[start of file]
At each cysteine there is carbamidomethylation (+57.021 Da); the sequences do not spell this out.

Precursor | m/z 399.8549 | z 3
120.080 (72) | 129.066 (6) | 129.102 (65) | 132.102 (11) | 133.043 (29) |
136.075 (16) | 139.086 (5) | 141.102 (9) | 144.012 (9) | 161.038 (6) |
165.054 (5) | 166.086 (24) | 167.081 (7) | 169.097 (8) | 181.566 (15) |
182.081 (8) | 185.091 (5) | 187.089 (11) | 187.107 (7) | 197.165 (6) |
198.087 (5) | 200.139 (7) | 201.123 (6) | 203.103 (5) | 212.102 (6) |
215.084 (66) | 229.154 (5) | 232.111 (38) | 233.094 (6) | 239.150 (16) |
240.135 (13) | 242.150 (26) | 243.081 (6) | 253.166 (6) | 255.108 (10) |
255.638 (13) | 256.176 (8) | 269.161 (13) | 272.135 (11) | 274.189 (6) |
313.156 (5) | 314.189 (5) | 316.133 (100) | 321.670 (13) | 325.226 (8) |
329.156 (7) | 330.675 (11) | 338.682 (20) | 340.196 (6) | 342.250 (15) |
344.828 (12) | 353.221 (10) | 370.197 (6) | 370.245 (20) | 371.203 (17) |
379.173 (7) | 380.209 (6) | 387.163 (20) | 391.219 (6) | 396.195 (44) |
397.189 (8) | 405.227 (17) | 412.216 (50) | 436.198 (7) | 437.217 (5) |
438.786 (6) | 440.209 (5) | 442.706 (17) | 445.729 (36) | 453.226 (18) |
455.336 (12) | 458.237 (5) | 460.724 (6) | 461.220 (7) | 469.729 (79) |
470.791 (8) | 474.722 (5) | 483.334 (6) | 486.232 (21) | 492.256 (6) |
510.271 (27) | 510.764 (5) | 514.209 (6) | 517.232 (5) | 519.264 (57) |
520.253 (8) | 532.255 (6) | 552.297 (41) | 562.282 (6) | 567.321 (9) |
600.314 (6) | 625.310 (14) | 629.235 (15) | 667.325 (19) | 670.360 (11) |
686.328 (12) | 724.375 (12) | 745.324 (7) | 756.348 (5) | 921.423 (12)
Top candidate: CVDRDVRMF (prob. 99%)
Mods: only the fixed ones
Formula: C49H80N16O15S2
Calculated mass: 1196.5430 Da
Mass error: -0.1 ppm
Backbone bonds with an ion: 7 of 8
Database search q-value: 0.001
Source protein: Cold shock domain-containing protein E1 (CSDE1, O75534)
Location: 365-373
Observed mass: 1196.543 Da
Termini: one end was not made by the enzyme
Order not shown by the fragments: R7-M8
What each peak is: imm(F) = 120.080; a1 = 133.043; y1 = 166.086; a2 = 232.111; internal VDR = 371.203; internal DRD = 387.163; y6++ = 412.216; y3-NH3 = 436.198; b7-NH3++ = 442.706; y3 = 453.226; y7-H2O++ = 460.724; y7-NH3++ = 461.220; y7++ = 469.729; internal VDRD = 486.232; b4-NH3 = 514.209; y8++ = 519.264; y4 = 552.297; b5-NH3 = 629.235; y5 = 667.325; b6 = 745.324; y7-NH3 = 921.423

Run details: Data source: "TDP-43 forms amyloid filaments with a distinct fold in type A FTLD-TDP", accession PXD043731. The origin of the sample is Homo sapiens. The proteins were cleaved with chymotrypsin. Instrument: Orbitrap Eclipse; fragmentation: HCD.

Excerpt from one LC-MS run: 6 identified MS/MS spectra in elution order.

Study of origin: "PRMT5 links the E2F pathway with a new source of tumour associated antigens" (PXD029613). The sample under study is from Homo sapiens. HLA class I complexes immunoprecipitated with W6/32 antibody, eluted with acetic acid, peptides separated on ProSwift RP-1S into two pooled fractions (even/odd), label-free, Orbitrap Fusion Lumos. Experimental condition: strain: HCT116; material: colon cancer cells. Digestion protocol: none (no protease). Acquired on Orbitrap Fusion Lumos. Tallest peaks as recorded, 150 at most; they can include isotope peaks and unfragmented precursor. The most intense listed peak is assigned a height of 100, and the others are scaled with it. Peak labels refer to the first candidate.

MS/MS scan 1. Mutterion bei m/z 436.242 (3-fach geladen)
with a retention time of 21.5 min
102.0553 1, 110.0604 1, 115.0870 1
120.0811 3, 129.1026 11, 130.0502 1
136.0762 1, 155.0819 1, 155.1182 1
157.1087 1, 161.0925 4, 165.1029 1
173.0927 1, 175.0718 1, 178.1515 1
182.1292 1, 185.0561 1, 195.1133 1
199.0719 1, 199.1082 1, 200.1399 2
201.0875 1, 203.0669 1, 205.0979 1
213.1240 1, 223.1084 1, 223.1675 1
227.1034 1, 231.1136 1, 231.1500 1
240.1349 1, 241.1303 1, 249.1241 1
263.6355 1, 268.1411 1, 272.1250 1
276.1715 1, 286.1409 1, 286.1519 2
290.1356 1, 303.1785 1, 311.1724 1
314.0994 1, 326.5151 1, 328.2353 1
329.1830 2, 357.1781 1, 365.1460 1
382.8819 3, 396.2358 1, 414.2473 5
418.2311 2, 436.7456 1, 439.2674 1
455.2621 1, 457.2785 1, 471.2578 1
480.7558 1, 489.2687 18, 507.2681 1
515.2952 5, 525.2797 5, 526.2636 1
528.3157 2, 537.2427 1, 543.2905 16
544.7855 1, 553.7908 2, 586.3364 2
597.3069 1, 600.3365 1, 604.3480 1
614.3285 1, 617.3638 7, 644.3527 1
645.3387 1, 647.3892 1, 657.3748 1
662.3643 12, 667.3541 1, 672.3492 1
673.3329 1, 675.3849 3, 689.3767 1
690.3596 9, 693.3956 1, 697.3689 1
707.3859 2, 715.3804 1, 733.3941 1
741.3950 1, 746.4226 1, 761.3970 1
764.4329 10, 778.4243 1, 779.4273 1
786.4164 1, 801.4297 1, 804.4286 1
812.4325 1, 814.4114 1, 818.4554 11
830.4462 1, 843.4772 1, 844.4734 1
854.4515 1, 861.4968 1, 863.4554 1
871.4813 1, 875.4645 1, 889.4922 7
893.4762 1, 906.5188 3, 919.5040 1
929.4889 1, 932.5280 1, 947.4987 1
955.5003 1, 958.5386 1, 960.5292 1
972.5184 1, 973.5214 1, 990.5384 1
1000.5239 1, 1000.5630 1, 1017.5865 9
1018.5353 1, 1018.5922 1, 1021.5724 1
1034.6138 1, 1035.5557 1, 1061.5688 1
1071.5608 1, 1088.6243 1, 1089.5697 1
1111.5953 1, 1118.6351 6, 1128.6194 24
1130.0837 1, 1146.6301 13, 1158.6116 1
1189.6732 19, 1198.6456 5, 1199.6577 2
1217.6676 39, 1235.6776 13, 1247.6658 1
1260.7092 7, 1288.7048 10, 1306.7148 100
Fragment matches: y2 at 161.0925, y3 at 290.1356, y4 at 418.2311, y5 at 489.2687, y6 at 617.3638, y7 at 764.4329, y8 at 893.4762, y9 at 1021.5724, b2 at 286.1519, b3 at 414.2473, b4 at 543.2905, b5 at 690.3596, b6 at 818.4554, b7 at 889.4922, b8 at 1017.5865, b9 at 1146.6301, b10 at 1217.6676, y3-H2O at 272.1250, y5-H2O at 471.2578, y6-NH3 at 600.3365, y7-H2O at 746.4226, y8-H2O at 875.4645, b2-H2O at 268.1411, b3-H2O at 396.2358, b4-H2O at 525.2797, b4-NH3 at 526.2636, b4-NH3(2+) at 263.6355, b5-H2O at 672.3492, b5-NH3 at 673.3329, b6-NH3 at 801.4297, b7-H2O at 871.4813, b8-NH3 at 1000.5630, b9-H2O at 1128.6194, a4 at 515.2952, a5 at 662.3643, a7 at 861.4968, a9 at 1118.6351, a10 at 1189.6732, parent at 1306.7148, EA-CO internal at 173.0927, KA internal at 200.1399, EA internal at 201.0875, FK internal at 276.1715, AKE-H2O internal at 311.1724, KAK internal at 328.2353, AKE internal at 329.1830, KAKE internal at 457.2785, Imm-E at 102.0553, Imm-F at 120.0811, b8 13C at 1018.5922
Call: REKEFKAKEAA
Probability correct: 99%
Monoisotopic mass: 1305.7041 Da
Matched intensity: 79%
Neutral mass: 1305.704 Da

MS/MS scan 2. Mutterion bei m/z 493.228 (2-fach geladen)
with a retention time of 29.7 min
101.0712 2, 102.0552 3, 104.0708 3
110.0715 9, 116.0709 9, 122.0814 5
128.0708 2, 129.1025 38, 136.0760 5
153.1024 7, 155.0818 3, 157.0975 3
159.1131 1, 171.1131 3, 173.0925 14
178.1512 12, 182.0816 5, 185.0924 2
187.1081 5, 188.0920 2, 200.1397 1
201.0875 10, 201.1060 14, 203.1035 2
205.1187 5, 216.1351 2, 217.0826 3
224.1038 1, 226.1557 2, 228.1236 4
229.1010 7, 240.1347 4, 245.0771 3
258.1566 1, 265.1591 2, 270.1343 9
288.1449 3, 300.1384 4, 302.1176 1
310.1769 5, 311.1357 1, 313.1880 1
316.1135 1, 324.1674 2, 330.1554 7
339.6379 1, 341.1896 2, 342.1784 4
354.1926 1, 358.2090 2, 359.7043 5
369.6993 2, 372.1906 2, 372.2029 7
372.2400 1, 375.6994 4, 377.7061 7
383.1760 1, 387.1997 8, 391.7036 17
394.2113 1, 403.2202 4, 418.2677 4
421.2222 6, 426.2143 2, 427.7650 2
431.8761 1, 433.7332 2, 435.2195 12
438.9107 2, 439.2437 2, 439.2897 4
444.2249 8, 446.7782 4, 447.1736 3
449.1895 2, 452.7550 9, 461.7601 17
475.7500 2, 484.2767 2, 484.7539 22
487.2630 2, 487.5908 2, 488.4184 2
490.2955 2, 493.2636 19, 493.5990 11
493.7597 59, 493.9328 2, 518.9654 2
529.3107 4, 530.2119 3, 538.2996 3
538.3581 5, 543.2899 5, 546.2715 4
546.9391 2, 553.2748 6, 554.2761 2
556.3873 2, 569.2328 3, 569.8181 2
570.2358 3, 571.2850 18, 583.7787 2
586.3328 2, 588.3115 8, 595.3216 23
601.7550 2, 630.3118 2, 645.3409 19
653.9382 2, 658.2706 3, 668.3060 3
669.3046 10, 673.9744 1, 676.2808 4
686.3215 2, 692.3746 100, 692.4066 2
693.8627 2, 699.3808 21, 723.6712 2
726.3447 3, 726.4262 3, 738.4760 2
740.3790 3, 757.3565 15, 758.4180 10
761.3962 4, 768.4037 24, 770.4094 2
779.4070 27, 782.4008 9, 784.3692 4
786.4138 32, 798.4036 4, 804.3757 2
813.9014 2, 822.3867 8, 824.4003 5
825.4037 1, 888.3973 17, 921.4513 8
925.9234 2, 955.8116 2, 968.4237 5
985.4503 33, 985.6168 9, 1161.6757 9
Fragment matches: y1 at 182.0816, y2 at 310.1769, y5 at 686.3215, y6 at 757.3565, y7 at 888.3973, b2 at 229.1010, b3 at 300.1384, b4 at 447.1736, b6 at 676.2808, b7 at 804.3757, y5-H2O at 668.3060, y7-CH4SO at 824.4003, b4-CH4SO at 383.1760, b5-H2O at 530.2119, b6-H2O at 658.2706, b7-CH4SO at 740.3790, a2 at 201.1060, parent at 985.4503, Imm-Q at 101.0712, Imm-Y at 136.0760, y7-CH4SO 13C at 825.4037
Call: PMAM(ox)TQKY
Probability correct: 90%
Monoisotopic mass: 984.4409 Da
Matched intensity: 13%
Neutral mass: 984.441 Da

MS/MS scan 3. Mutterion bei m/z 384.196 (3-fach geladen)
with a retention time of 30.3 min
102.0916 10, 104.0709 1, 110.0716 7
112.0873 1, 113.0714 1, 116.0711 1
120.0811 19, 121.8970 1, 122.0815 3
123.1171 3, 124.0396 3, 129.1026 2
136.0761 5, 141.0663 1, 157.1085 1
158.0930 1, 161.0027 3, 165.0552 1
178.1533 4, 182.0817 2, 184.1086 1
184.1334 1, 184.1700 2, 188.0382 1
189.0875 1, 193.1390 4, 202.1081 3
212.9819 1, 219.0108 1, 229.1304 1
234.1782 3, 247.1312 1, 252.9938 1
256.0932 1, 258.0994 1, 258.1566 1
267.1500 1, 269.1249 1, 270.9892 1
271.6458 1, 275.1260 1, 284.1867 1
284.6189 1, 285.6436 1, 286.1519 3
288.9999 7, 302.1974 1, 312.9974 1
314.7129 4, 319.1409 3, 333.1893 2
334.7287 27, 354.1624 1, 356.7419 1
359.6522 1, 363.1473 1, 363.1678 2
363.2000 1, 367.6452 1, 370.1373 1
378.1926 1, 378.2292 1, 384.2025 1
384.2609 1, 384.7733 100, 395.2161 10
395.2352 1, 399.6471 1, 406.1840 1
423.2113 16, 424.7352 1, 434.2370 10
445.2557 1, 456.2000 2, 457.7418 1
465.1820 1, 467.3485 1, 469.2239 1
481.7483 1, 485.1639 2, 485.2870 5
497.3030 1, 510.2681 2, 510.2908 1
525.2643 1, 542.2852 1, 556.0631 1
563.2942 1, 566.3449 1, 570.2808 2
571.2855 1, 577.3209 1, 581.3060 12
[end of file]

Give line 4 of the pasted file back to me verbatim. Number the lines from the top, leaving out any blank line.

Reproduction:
136.075 (16) | 139.086 (5) | 141.102 (9) | 144.012 (9) | 161.038 (6) |